In recent years, a highly interesting pattern has emerged: Computer scientists release new research findings on arXiv and just days later, developers release an open-source implementation on GitHub. This pattern is immensely powerful. One could call it collaborative open computer science (cocs).

GitXiv is a space to share links to open computer science projects. Countless Github and arXiv links are floating around the web. Its hard to keep track of these gems. GitXiv attempts to solve this problem by offering a collaboratively curated feed of projects. Each project is conveniently presented as arXiv + Github + Links + Discussion. Members can submit their findings and let the community rank and discuss it. A regular newsletter makes it easy to stay up-to-date on recent advancements. It´s free and open.

The feed contains a lot of yummy research on things like deep learning, natural language processing and graphs, but GitXiv is not restricted to any particular computer science areas – anything is welcome!

Neural networks hallucinating text

I’ve always been a sucker for algorithmic creativity, so when I saw the machine generated Obama speeches, I immediately wanted to try the same method on other texts. Fortunately, that was easily done by simply cloning the char-rnn repository by Andrej Karpathy, which the Obama-RNN was based on. Andrej has also written a long and really very good introduction to recurrent neural networks if you want to know more about the inner workings of the thing.

I started by downloading an archive of all the posts on this blog and trained a network with default parameters according to the char-rnn instructions. In the training phase, the network tries to learn to predict the next character in the text. Note that it does not (initially) know anything about words or sentences, but learns about those concepts implicitly with training. After training, I let the network hallucinate new blog posts by sampling from the network state (this is also described on the GitHub page). The network can be “primed” with a word or a phrase, and a temperature parameter controls how conservative or daring the network should be when generating new text. Essentially a low temperature will give a repetitive output endlessly rehashing the same concepts (namely, the most probable ones based on the training data) while a high temperature will output more adventurous stuff such as weird new “words” and sometimes imaginary hyperlinks (if links were included in the input).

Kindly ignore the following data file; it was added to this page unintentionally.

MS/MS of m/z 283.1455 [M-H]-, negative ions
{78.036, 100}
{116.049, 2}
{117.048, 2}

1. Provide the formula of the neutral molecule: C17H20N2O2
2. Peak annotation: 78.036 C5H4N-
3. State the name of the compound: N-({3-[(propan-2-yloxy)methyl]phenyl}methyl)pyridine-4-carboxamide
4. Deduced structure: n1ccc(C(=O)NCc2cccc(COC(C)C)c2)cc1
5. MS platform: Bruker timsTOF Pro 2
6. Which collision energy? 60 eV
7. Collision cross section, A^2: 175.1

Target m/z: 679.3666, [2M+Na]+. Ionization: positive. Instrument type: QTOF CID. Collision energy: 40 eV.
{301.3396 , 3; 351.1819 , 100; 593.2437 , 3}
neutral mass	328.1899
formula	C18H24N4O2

Here are a few samples from the Follow the Data RNN. You’ll be the judge of how well it captures the blog’s spirit.

Temperature 1:

predictive pullimation; in personal ining the find of R crition Large Liforrsion Sachelity Complents have bio carristed in software predictions on yenogic data is to first general revalumated by people of cholescologion, slides of programs where pluding this onlines it a hagn to be step-nature for genomes with onlowed data data set that from the system that me personito of the being prediction of pacen”</em>.